The city Department of Education is politically motivated, riddled with waste, and making policy choices that won’t lead to improved student achievement.
Those claims are frequently lobbed by longstanding critics of the Bloomberg administration’s education policies. But now they are coming from a chief architect of the Department of Education’s current structure: Eric Nadelstern, the number-two official until he retired in January 2011.
Nadelstern designed the department’s network school support structure upon the premise that principals should mostly be left alone, as long as they deliver performance results. When he left, Nadelstern said he was confident that his deputies would carry on the work they had been doing with him.
But in a working paper about the network structure published late last week by the Center on Reinventing Public Education, a research group associated with the University of Washington, Nadelstern says the department has lost its way. Instead of thinking about what would be best for students, officials have considered what would be best for Mayor Bloomberg, he says. Rather than trusting principals to make the right choices for their schools, officials are mandating instructional changes. The department is frittering away federal funds centrally rather than distributing them to schools. And instead of using the network structure to support schools, the department is using a “ruthlessly efficient structure for micromanaging” them, he writes.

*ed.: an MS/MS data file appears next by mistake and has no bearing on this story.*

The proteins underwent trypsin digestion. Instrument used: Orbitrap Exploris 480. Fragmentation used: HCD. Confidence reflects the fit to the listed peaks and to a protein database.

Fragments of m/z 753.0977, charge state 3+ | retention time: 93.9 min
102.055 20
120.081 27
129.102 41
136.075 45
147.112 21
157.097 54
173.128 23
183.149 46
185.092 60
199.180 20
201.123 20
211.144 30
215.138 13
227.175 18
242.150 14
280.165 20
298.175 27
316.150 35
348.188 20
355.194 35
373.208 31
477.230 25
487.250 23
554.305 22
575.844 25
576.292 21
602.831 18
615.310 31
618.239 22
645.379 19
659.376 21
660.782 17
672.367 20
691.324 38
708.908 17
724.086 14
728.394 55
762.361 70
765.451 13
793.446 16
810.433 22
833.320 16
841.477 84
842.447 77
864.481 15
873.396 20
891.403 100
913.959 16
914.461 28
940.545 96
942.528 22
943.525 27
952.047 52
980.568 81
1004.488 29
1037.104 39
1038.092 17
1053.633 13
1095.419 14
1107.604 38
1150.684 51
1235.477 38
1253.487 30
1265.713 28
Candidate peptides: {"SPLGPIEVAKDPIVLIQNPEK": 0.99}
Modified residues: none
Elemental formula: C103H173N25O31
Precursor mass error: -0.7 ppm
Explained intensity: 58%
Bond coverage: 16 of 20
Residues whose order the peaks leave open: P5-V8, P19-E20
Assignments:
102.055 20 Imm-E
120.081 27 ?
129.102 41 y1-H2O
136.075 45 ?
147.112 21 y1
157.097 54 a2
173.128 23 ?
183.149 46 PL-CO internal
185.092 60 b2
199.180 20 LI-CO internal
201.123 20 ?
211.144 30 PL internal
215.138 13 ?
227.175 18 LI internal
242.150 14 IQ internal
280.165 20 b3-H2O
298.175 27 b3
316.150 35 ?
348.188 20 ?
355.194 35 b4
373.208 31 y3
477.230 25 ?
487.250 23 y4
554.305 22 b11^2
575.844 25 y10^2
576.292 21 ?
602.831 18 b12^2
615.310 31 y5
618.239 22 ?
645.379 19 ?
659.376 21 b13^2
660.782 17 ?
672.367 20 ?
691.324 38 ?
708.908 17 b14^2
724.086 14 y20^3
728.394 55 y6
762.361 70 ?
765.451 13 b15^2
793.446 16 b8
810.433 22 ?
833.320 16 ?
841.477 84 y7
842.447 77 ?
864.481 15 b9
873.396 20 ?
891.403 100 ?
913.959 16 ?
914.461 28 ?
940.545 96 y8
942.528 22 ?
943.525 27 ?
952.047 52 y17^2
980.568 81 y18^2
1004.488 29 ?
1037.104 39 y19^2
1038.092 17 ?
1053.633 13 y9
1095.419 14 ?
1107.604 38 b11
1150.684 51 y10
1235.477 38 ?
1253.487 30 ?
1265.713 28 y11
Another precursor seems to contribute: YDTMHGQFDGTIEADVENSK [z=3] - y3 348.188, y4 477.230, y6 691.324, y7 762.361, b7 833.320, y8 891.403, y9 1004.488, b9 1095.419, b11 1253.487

All together, Nadelstern says the changes have him lying awake at night with worry. “A new mayor will probably mean a new chancellor. With equal numbers of superintendents and networks, it is not hard to envision how easily the city’s schools can be returned to a geographically organized system of local districts,” he writes.